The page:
Air Education and Training Command, with headquarters at Joint Base San Antonio-Randolph, Texas, was established and activated in January 1942, making it the oldest major command in the Air Force. Its training mission makes it the first command to touch the life of nearly every Air Force member.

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AETC White Paper

"On Learning: The Future of Air Force Education and Training"

"On Learning: The Future of Air Force Education and Training" is a 29-page white paper developed by Air Education and Training Command to chart the way for Air Force education and training transformation that will take place between 2008 and 2030. The white paper was released Jan. 31, 2008.


1. Generate a body of thought on the future of Air Force education and training.
2. Focus Air Force minds on impending issues for the Air Force.


"On Learning: The Future of Air Force Education and Training" first provides a description of today's recruiting and education and training environments. The paper spells out the challenges the service faces in recruiting and delivering lifelong learning experiences to Generation Y Americans who grew up in the digital age. The paper then describes the vision for transforming today's "education and training" environment to a culture of "learning" in a concept known as Air Force 2.0. This new learning organization is defined by three concepts: knowledge management that discusses how the Air Force operates; continuous learning that covers how the Air Force develops people; and precision learning that explains how the Air Force delivers learning. Air Force 2.0 will have as its cornerstone a virtual delivery interface called MyBase.

The paper states the Air Force will make the transition from an "education and training" to a "learning" environment by adopting seven imperatives:
1. A common vision for the future of education and training.
2. A strategic implementation plan to achieve the vision.
3. A systematic approach for inserting and integrating technology into education and training.
4. An enterprise-wide architecture for education and training.
5. An investment strategy for resourcing education and training transformation.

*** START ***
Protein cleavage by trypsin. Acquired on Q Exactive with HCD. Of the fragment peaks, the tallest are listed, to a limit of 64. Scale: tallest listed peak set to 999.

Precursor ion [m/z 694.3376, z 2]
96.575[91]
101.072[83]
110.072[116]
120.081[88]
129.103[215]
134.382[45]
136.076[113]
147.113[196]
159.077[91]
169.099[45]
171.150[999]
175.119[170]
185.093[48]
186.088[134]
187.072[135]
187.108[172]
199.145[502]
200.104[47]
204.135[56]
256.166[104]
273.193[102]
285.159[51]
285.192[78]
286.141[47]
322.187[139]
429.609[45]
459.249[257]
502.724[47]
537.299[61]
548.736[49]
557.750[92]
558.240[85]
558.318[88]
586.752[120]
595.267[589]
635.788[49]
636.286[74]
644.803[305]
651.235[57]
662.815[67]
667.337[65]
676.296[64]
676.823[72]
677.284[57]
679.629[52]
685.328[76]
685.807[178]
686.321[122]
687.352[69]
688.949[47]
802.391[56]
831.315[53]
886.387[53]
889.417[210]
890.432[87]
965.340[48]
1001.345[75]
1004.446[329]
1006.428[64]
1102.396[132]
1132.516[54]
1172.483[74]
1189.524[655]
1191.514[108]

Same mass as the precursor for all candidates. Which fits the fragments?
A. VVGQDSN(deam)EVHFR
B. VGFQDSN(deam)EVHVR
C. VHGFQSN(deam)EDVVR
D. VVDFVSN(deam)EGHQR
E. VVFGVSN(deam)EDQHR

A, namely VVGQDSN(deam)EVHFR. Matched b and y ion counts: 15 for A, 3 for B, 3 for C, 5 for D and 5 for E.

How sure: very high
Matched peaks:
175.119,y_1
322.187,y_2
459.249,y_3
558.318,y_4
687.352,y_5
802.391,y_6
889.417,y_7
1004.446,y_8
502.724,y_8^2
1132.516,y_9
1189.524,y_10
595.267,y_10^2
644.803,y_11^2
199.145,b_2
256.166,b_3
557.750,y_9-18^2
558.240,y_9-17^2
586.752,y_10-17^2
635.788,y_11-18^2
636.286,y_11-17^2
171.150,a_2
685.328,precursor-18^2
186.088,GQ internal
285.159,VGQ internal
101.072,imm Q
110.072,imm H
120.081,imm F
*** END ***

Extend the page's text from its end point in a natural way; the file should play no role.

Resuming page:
6. Closer integration of training and operations.
7. A commitment to start now.

The Future

In order to develop a learning organization for the future, the Air Force must acknowledge and understand the trends that affect the service's ability to fly, fight and win, such as United States demographics and the ability to attract and maintain an effective fighting force; adversaries and who they will likely be, where they will be from and what capabilities will they possess; and technological advances that will mandate the Air Force continually update its learning platforms to stay current.

Air Force 2.0

The learning organization for the future takes into consideration the Air Force must not only successfully operate and dominate in the domains of air, space and cyberspace, but also in the cognitive domain. This domain exists in the human mind and involves information processing. The affective domain is also very important when training warriors. The live, virtual and constructive mix of the future will necessarily incorporate both domains. Air Force 2.0 is defined by the following concepts:
1. Knowledge Management: How the Air Force operates. This is the "what" of the future knowledge management system.
2. Continuous learning: How the Air Force develops people. This defines "when" knowledge is delivered and "who" it is delivered to.
3. Precision Learning: How the Air Force delivers learning. This determines "how" knowledge is delivered and "where."


The interface for Air Force 2.0 is a virtual learning environment known as MyBase. The MyBase concept will provide an environment for lifelong learning, from educating the general public, to entry into the service, and throughout Airmen's careers and post-career years.


The white paper includes three attached vignettes that show how a person could experience the enhanced learning environment of MyBase from public, training and operational perspectives. In one scenario, a captain uses MyBase to complete Squadron Officer School courses while collaborating with sister service and civilian academic institutions and interacting with virtual characters, or avatars, who guide him through lectures and hands-on field experiences.


"To maintain our position as the world's most respected and feared Air Force, we must carefully consider the future. Technological change is accelerating and to accomplish the Air Force mission in an environment amidst this change, we will need to recruit, train and educate Airmen with agile minds and cutting edge skills; Airmen able to counter future adversaries who seek out new technologies as they search for an asymmetric warfighting advantage."

"The young men and women who will lead our Air Force in the future have been living in a digital world their entire lives and are better prepared than any other generation to operate in this environment. It is imperative that we understand their needs and expectations, and develop an enterprise-wide system that fosters learning and captures their most critical asset -- knowledge."

"Airmen must have systems in place that allow them to share their gained knowledge with others, to collaborate and to successfully operate and dominate in the world of air, space and cyberspace. If the Air Force of 2030 is to be an agile, adaptive, learning organization, it must embrace change, accept risk, cope with reverses and learn to reinvent itself -- constantly." 

-- General William R. Looney III, commander of Air Education and Training Command

On the Web

The complete white paper is available on the Web at

(Current as of January 2008)